Throughout his all-too-brief life, Charles Dickens was constantly on the move. By any measure, his list of residences is astounding. Perhaps he inherited this restless spirit from his father, who moved from pillar to post, usually one step ahead of the creditors. Sadly, most of Dickens's homes no longer exist, their presence--or rather absence--marked by a sign or commemorative plaque saying Charles Dickens once lived here.
But that’s okay--a great city such as London is like the Phoenix, constantly recreating itself in the ashes of its own destruction. And anyway Dickens's London still exists in the pages of his books. Still,there is a remaining jewel: In 1837, Charles Dickens, his wife Catherine, and her seventeen-year-old sister Mary Hogarth moved to 48 Doughty Street. Dickens was delighted with his new house, that befitted his position as a young novelist on the rise:
"It was a pleasant twelve-room dwelling of pink brick, with three stories and an attic, a white arched entrance door...and a small private garden in the rear."
|Is Mr. Dickens at home?|
|Mr. Dickens's Study|
During his three-year sojourn at Doughty Street, Dickens first experienced commercial and critical success, with The Pickwick Papers, Oliver Twist, and Nicholas Nickleby. When our hostess led us into the study where he had penned these three early novels, I was momentarily struck dumb. This was where Oliver Twist drew his first breath and Nancy her last, Sensing my interest, our hostess took me aside for a private word.
"I daresay when I first entered Mr. Dickens's employ. I thought the master was mad as hops! I'd be passing on the stairs and hear him in his study talkin' and yellin' to himself in all different kind of voices. I would have sworn to the Beadle he weren't alone, though I knew the truth of it, I did." The good woman laughed and lowered her voice. "Why, once I peeked in and he were winkin' and twitchin' at himself in the mirror, like one of them crazed folk at Bedlam!"
"He was happy here," I said and a shadow passed over the kind woman's face. "Wasn't he?"
|The room where young Mary died|
"You've read his books, so you know how it was--how it is. Life is always mixed up, not all one or the other. Come, let me take you to her room."
"Mary's room?" I whispered and our hostess nodded.
One night in 1837, Dickens's beloved sister-in-law Mary Hogarth fell ill.She died the next day, in Mr. Dickens's arms. Distraught, Dickens removed a ring that he had given Mary and slipped it on his own finger, where it remained for the rest of his days. Inconsolable after the loss of "so perfect a creature," he was unable--for the first and last time in his professional life--to put pen to paper. While all of London watched in trepidation, time and deadlines passed, with no new installments of The Pickwick Papers or Oliver Twist.
Of course, Dickens picked up his pen again, but he never really recovered from the tragedy--Mary's untimely death haunted his life and his fiction. In The Old Curiosity Shop Little Nell, whose ultimate fate obsessed two continents, was the most direct representation of young Mary. Dickens was loath to let Little Nell die, but his good friend John Forster convinced him that Nell must die, arguing that an angel such as she deserved better than a conventionally happy ending. In writing Nell's death, Dickens lamented that he felt as if he'd lost Mary all over again.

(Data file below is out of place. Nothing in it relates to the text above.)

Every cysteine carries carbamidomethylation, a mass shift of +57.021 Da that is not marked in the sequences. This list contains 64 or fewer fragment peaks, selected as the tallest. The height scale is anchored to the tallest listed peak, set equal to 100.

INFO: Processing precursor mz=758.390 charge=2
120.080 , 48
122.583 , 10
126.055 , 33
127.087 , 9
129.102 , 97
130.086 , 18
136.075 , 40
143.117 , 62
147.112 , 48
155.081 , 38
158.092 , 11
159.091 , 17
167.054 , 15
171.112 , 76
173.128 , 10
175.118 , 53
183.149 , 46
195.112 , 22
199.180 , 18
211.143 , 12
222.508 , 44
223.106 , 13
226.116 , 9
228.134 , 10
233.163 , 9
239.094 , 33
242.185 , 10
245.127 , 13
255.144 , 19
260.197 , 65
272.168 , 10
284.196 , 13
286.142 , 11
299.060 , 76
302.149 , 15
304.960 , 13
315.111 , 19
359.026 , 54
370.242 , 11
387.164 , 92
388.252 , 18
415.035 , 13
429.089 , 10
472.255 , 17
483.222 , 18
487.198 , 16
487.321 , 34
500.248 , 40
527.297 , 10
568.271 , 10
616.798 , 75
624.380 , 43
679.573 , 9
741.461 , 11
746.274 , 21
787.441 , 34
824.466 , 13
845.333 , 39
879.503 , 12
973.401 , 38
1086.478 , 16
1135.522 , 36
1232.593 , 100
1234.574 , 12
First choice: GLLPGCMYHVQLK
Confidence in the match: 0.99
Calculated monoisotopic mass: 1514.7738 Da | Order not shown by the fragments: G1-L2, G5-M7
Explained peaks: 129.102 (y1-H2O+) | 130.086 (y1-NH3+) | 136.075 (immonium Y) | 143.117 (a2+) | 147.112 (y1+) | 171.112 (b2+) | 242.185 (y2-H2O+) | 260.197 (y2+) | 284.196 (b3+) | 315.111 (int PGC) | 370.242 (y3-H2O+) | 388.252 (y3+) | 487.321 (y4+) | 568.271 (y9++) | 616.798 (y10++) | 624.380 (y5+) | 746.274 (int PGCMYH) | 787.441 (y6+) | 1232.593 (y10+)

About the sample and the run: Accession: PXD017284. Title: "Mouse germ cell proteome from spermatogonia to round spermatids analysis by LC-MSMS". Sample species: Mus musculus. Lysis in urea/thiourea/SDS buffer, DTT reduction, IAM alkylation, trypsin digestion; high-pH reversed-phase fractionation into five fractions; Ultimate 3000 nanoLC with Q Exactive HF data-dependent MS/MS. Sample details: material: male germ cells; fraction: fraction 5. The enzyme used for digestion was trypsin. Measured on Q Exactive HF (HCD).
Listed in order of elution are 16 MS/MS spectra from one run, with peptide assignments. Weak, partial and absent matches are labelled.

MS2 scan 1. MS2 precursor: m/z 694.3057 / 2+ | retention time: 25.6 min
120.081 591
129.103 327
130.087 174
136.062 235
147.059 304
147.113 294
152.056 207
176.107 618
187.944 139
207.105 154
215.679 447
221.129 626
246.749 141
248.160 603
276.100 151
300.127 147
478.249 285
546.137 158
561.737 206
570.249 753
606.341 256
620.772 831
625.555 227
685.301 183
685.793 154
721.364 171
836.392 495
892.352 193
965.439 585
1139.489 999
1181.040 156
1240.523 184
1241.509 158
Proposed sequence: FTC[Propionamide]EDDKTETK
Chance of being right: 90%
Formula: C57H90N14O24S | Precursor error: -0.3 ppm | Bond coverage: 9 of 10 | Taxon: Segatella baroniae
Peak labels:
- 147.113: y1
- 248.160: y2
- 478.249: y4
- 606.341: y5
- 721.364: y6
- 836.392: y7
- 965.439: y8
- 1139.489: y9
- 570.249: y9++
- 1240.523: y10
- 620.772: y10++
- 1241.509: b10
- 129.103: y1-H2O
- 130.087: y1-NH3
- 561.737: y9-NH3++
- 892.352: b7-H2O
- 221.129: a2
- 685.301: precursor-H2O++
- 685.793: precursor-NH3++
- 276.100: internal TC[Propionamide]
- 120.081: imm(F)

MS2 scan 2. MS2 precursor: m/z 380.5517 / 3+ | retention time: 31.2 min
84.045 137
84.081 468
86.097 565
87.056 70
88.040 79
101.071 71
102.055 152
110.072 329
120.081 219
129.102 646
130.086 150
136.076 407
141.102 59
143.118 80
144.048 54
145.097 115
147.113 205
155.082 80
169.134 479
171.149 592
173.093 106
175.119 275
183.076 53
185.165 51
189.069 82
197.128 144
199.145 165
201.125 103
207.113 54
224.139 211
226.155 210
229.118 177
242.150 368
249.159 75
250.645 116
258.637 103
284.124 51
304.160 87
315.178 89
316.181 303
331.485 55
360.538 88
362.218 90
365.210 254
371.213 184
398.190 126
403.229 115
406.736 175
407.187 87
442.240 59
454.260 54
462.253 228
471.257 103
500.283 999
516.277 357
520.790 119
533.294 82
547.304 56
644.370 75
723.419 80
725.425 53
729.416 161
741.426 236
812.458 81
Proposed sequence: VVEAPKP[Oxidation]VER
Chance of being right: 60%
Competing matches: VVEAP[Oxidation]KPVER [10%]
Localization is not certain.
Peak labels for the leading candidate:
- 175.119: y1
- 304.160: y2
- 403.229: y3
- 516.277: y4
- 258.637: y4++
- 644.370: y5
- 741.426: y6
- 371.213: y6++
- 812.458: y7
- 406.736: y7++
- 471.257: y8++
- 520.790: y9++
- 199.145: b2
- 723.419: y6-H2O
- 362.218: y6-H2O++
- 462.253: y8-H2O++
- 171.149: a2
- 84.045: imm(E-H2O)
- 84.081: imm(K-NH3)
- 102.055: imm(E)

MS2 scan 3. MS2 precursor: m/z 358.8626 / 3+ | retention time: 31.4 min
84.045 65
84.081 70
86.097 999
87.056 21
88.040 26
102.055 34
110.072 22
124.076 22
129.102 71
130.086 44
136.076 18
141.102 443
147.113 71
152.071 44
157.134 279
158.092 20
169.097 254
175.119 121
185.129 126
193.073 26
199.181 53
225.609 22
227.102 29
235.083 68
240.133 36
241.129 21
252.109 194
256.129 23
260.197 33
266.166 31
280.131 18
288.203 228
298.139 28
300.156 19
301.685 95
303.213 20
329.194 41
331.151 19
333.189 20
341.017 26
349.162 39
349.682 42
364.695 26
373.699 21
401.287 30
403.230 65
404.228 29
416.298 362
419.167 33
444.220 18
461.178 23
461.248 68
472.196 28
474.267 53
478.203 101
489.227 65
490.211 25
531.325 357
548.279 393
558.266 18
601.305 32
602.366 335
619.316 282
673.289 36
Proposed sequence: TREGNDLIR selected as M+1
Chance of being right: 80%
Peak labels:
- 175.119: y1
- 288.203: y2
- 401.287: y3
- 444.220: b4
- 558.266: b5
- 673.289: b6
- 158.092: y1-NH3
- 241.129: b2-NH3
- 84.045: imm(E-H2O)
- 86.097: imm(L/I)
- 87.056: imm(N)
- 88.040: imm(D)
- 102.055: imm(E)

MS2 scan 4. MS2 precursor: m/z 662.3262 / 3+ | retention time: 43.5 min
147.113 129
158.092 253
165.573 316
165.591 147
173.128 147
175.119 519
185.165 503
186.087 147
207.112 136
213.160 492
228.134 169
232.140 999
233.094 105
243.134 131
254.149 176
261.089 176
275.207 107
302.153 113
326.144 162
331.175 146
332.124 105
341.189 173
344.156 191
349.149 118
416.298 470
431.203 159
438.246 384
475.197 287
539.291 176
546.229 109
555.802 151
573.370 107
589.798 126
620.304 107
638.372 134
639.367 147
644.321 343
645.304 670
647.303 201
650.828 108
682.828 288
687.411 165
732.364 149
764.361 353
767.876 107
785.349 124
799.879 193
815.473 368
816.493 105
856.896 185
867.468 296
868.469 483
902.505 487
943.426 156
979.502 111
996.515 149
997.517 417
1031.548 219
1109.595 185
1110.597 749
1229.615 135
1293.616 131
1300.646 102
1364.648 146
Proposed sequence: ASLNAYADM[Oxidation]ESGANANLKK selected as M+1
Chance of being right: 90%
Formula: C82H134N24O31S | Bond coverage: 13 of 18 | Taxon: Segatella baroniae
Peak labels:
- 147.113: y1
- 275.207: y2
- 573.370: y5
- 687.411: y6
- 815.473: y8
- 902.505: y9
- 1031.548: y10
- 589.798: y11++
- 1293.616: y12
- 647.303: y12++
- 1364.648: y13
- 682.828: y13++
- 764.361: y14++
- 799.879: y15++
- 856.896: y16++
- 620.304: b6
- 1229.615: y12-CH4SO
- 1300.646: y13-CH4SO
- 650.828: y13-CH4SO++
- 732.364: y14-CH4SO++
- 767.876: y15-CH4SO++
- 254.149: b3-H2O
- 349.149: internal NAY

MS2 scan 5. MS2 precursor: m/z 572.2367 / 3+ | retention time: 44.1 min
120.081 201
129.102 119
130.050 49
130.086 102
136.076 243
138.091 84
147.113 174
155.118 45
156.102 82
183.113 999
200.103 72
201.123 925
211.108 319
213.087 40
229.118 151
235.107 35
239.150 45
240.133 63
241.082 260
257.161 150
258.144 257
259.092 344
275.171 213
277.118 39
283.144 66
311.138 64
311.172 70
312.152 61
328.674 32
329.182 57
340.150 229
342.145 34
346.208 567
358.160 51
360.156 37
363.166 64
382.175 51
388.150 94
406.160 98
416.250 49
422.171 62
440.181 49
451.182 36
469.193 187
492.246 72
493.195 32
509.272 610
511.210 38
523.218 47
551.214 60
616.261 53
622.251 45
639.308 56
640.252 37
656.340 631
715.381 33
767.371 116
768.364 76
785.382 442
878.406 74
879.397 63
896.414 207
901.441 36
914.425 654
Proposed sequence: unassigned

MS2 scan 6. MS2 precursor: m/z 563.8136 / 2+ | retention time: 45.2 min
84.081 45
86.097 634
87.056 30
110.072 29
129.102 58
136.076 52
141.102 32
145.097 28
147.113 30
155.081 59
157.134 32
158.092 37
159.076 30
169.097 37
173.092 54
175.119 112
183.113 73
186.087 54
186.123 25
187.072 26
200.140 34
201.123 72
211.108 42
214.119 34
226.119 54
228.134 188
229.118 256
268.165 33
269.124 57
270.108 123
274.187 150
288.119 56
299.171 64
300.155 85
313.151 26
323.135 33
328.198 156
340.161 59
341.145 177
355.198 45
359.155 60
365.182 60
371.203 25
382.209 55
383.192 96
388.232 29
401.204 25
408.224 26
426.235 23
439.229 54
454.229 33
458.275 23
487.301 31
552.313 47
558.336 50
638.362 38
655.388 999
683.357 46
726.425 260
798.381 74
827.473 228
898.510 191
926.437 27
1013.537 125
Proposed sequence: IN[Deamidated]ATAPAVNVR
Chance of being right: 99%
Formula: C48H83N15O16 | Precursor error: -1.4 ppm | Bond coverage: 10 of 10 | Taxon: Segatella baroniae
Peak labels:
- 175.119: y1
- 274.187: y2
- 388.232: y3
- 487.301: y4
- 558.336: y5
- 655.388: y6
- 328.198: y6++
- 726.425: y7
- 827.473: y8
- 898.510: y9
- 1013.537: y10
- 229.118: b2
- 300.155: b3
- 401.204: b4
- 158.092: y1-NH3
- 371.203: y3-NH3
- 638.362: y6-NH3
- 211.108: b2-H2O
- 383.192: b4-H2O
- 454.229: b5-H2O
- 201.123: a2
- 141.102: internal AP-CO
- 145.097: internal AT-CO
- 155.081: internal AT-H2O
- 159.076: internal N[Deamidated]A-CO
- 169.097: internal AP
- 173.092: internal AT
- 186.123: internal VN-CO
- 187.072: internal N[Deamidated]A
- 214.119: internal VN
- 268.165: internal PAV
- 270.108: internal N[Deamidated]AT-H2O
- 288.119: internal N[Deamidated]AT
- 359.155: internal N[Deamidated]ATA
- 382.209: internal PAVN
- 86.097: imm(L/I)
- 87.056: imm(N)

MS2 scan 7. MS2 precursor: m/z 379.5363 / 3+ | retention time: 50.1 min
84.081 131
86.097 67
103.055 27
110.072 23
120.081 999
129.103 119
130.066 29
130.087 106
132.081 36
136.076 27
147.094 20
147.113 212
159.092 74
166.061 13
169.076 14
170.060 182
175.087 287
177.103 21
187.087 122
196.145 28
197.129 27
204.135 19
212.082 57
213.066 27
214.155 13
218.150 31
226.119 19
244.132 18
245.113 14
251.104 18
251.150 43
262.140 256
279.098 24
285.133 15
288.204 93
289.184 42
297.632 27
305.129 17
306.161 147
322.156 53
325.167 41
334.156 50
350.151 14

In David Copperfield, Dickens's most autobiographical novel, Mary shares a somewhat happier fate when she is resurrected in the character of Agnes. And there were so many others: as Dickens's ideal woman, Mary Hogarth was a wellspring of inspiration. It might seem hard, but that's what writers do--they mine their own lives and the lives of of the people around them to create art.
After leaving Mary's room, we followed our hostess to the dining room, where I was cheered to
As our time at Doughty Street drew to a close, I thought that this little house was not unlike one of Mr. Dickens's books. His novels brimmed with life,but death was a constant presence, the uninvited guest at life's banquet. Though he recognized the evil that men do, he affirmed--again and again--the power of the human heart. Though a frail organ, Dickens believed that there was no darkness so profound that it could not be illuminated by a loving human heart.
I'd like to believe he was right. Wouldn't you?
Then it was time to leave 1837 and the cozy house on Doughty Street. In farewell, our hostess quoted these words form the conclusion of The Pickwick Papers, when our narrator bids a final goodbye to that goodhearted fool, Mr.Pickwick.
Let us leave our old friend in one of those moments of unmixed happiness, of which, if we seek them, there are ever some, to cheer our transitory existence here. There are dark shadows on the earth, but its lights are stronger in the contrast. Some men, like bats or owls, have better eyes for the darkness than for the light. We, who have no such optical powers, are better pleased to take our last parting look at the visionary companions of many solitary hours, when the brief sunshine of the world is blazing full upon them.
Well said, Mr. Dickens.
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